MARK KARLIN, EDITOR OF BUZZFLASH AT TRUTHOUT
It took six years, but President Barack Obama finally used his bully pulpit to chastise US corporations who abandon this country to save taxes.
On June 30, BuzzFlash at Truthout posted a commentary, "Unpatriotic US Corporations Increasingly Move Headquarters Overseas to Decrease Taxes." As BuzzFlash noted then:
According to [The Chicago] Tribune, "Walgreen joins a small but growing number of U.S. multinationals contemplating inversions to lower their tax burden." The Tribune includes a chart of businesses that have moved their headquarters to other countries for tax avoidance purposes (on the second page of the Internet article) - and it is a legal net revenue increasing strategy. It is also noted that "fresh waves of companies have moved or are considering moving to avoid taxes."
....Among the many hypocritical ironies, given this trend of US companies becoming technically non-US companies, are the implications for the Citizens United Supreme Court ruling. How can a non-US company have the rights of a US citizen if it is incorporated in another country?
Apparently the president, who has been rather cozy with Wall Street and US corporations for six years, felt a rare gust of populist disdain for businesses that abandon the US to decrease their taxes. He robustly expressed his scorn on July 24, first in a speech at a technical college in Los Angeles and then in a CNBC interview.
Obama specifically cited Ireland as a country that has encouraged US corporations to use the process known as "inversion" to legally move their headquarters for purposes of tax avoidance. The Irish Times reported on the president's remarks:
In his administration’s most high-profile attack on a practice known as “inversions” that more and more US companies have recently used to reduce their taxes, Mr Obama said in a speech in California that US corporations were exploiting an “unpatriotic tax loophole” by moving their head offices overseas in takeovers of smaller foreign companies....
“What we are trying to do is to say that if you simply acquire a small company in Ireland or some other country to take advantage of the low tax rate [and] you start saying, ‘we are now magically an Irish company’, despite the fact that you might have only 100 employees there and you have got 10,000 employees in the United States, you are just gaming the system,” he said. “You are an American company.”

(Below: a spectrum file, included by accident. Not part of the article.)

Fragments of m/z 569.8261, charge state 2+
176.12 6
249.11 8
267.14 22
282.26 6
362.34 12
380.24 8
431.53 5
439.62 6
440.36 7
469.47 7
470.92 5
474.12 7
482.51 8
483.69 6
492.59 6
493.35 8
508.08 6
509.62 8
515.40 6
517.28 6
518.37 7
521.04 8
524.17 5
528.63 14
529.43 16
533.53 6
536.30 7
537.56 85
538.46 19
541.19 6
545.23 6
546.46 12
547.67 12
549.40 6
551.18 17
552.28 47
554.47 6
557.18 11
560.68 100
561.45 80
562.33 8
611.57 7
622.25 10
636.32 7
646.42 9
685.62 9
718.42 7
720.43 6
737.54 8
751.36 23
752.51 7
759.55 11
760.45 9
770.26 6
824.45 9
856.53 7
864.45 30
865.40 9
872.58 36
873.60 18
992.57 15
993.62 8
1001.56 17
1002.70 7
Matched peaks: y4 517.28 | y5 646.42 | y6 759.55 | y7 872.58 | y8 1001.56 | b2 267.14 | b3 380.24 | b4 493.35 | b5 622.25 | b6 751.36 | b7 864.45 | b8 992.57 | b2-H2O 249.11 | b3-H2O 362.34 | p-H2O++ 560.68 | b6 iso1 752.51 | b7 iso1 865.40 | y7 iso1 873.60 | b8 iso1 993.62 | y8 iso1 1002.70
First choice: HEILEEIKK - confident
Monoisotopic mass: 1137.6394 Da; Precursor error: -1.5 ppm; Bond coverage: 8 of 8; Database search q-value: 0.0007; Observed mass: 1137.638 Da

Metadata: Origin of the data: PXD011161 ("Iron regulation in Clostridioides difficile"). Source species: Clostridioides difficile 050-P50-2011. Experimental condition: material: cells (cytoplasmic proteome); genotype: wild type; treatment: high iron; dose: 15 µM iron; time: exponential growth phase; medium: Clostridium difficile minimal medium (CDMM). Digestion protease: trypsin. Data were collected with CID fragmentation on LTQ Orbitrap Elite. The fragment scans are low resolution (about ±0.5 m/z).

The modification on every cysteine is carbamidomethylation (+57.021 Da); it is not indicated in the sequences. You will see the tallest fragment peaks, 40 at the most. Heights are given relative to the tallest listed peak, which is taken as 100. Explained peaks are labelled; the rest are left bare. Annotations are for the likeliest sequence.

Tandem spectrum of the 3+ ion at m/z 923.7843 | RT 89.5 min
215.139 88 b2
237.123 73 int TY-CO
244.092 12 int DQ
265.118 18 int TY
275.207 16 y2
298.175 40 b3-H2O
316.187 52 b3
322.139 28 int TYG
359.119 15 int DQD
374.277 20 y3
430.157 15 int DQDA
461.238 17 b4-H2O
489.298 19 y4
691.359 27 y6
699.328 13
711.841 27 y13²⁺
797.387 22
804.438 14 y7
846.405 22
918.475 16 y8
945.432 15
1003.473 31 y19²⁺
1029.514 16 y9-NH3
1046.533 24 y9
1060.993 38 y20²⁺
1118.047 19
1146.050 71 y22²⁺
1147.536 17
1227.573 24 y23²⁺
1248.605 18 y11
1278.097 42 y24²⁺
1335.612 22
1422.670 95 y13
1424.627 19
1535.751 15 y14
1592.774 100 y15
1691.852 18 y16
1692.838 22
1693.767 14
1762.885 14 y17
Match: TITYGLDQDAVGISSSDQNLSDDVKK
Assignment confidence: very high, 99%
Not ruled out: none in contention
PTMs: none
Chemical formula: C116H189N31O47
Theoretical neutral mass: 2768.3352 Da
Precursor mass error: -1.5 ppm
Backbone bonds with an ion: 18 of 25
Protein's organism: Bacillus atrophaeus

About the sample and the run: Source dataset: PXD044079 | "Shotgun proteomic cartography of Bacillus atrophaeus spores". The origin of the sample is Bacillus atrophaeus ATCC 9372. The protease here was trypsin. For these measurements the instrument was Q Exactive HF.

In his speech at a Los Angeles college, he said that these companies were technically renouncing their US citizenship, even though most of their operations were in the US.
“I don’t care if it’s legal – it’s wrong,” he told an audience. “You don’t get to choose the tax rate you pay. These companies shouldn’t either.”
The Irish Times also noted, "In an extraordinarily strong rebuke of US multinationals, he said some have called these firms 'corporate deserters.'
That may be the strongest rhetoric that Obama has uttered concerning the pseudo-patriotism of US corporations who love to wrap their marketing in the flag while re-incorporating overseas to boost profits and stock prices. The BuzzFlash commentary about Walgreen's included an estimate from a stock analyst, as quoted in The Chicago Tribune, that if the Walgreen company proceeds with overseas inversion incorporation, it "would cost U.S. taxpayers $2.35 billion in the first three years after the transaction."
Because US companies avoid paying their fair share of taxes, using the inversion and other tax schemes, the US debt - which pro-corporate elected officials complain about - rises.
In his interview with CNBC about the inversion tax avoidance strategy, Obama almost sounded as if he were channeling Elizabeth Warren:
What I'm saying is that companies thrive in the United States in part because they benefit from the best university system in the world, the best infrastructure-- although I'd like to see us do a little better on infrastructure. You know, there are a whole range of benefits that have helped to build companies, create value, create profits. For you to continue to benefit from that entire architecture that helps you thrive, but move your technical address simply to avoid paying taxes-- is neither fair-- nor-- is it-- something that's going to be good for the country over the long term. And this is basically taking advantage of tax provisions that are technically legal-- but I think most people would say if you're doing business here, if you're basically still an American company, but you're simply changing your mailing address in order to-- avoid paying taxes-- then you're really not doing right by the country-- and by the American people.
During Warren's campaign for the Senate, one of her most noted comments emphasized that corporations are built on an infrastructure of services, transportation and education, among other hidden subsidies provided by the public commons.
Apparently, President Obama finally got the message.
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